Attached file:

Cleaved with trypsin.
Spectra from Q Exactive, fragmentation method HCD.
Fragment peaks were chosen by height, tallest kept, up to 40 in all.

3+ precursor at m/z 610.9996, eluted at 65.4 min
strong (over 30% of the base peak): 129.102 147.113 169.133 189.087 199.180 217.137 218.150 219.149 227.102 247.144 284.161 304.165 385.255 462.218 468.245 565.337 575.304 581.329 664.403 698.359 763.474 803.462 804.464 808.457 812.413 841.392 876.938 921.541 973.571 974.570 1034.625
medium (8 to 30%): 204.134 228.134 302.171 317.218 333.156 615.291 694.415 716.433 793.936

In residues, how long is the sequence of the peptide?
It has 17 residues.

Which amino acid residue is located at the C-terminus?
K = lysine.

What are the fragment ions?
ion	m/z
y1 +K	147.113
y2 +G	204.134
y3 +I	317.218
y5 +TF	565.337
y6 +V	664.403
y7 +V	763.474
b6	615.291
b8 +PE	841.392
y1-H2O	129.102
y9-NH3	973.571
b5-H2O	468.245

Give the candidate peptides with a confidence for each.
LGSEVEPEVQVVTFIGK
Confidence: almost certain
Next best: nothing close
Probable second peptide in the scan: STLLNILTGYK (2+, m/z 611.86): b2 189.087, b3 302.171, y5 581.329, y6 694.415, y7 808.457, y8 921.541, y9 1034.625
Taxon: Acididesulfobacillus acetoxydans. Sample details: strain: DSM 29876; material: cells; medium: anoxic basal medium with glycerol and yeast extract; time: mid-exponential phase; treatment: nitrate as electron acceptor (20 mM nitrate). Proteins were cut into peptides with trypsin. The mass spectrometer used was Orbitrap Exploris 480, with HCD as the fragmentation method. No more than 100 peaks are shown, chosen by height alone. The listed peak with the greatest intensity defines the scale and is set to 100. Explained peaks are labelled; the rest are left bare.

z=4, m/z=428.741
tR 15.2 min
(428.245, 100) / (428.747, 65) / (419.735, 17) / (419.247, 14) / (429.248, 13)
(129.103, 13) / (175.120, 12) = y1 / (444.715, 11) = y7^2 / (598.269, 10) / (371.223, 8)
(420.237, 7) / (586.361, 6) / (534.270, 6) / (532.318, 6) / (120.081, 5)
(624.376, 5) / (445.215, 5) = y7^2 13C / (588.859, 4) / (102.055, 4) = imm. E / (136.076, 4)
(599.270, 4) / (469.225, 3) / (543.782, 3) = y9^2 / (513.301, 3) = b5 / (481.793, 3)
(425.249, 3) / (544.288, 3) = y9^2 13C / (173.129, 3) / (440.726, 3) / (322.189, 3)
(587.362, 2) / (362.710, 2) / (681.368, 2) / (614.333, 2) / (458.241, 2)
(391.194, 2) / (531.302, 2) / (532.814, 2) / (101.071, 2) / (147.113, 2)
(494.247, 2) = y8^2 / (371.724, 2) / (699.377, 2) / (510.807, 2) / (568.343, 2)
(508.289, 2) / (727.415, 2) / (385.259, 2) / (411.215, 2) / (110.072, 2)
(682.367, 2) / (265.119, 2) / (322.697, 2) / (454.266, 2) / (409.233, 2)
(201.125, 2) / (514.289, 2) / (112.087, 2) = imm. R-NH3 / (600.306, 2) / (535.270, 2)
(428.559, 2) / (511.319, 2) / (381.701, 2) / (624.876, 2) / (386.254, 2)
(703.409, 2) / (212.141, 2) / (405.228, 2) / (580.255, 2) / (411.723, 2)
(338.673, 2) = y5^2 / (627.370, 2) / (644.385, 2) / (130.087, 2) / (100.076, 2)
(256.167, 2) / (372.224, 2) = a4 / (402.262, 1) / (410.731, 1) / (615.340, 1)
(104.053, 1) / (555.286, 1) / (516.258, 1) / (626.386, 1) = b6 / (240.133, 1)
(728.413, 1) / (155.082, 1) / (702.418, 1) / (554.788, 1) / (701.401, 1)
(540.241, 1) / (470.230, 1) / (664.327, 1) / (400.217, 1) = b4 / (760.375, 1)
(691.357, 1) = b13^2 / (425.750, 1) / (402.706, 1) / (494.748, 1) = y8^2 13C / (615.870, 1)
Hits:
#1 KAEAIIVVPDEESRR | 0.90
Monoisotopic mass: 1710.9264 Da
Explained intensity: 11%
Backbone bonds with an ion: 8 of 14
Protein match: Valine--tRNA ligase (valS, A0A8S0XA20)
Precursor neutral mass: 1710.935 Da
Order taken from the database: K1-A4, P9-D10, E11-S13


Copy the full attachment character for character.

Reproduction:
Cleaved with trypsin.
Spectra from Q Exactive, fragmentation method HCD.
Fragment peaks were chosen by height, tallest kept, up to 40 in all.

3+ precursor at m/z 610.9996, eluted at 65.4 min
strong (over 30% of the base peak): 129.102 147.113 169.133 189.087 199.180 217.137 218.150 219.149 227.102 247.144 284.161 304.165 385.255 462.218 468.245 565.337 575.304 581.329 664.403 698.359 763.474 803.462 804.464 808.457 812.413 841.392 876.938 921.541 973.571 974.570 1034.625
medium (8 to 30%): 204.134 228.134 302.171 317.218 333.156 615.291 694.415 716.433 793.936

In residues, how long is the sequence of the peptide?
It has 17 residues.

Which amino acid residue is located at the C-terminus?
K = lysine.

What are the fragment ions?
ion	m/z
y1 +K	147.113
y2 +G	204.134
y3 +I	317.218
y5 +TF	565.337
y6 +V	664.403
y7 +V	763.474
b6	615.291
b8 +PE	841.392
y1-H2O	129.102
y9-NH3	973.571
b5-H2O	468.245

Give the candidate peptides with a confidence for each.
LGSEVEPEVQVVTFIGK
Confidence: almost certain
Next best: nothing close
Probable second peptide in the scan: STLLNILTGYK (2+, m/z 611.86): b2 189.087, b3 302.171, y5 581.329, y6 694.415, y7 808.457, y8 921.541, y9 1034.625
Taxon: Acididesulfobacillus acetoxydans. Sample details: strain: DSM 29876; material: cells; medium: anoxic basal medium with glycerol and yeast extract; time: mid-exponential phase; treatment: nitrate as electron acceptor (20 mM nitrate). Proteins were cut into peptides with trypsin. The mass spectrometer used was Orbitrap Exploris 480, with HCD as the fragmentation method. No more than 100 peaks are shown, chosen by height alone. The listed peak with the greatest intensity defines the scale and is set to 100. Explained peaks are labelled; the rest are left bare.

z=4, m/z=428.741
tR 15.2 min
(428.245, 100) / (428.747, 65) / (419.735, 17) / (419.247, 14) / (429.248, 13)
(129.103, 13) / (175.120, 12) = y1 / (444.715, 11) = y7^2 / (598.269, 10) / (371.223, 8)
(420.237, 7) / (586.361, 6) / (534.270, 6) / (532.318, 6) / (120.081, 5)
(624.376, 5) / (445.215, 5) = y7^2 13C / (588.859, 4) / (102.055, 4) = imm. E / (136.076, 4)
(599.270, 4) / (469.225, 3) / (543.782, 3) = y9^2 / (513.301, 3) = b5 / (481.793, 3)
(425.249, 3) / (544.288, 3) = y9^2 13C / (173.129, 3) / (440.726, 3) / (322.189, 3)
(587.362, 2) / (362.710, 2) / (681.368, 2) / (614.333, 2) / (458.241, 2)
(391.194, 2) / (531.302, 2) / (532.814, 2) / (101.071, 2) / (147.113, 2)
(494.247, 2) = y8^2 / (371.724, 2) / (699.377, 2) / (510.807, 2) / (568.343, 2)
(508.289, 2) / (727.415, 2) / (385.259, 2) / (411.215, 2) / (110.072, 2)
(682.367, 2) / (265.119, 2) / (322.697, 2) / (454.266, 2) / (409.233, 2)
(201.125, 2) / (514.289, 2) / (112.087, 2) = imm. R-NH3 / (600.306, 2) / (535.270, 2)
(428.559, 2) / (511.319, 2) / (381.701, 2) / (624.876, 2) / (386.254, 2)
(703.409, 2) / (212.141, 2) / (405.228, 2) / (580.255, 2) / (411.723, 2)
(338.673, 2) = y5^2 / (627.370, 2) / (644.385, 2) / (130.087, 2) / (100.076, 2)
(256.167, 2) / (372.224, 2) = a4 / (402.262, 1) / (410.731, 1) / (615.340, 1)
(104.053, 1) / (555.286, 1) / (516.258, 1) / (626.386, 1) = b6 / (240.133, 1)
(728.413, 1) / (155.082, 1) / (702.418, 1) / (554.788, 1) / (701.401, 1)
(540.241, 1) / (470.230, 1) / (664.327, 1) / (400.217, 1) = b4 / (760.375, 1)
(691.357, 1) = b13^2 / (425.750, 1) / (402.706, 1) / (494.748, 1) = y8^2 13C / (615.870, 1)
Hits:
#1 KAEAIIVVPDEESRR | 0.90
Monoisotopic mass: 1710.9264 Da
Explained intensity: 11%
Backbone bonds with an ion: 8 of 14
Protein match: Valine--tRNA ligase (valS, A0A8S0XA20)
Precursor neutral mass: 1710.935 Da
Order taken from the database: K1-A4, P9-D10, E11-S13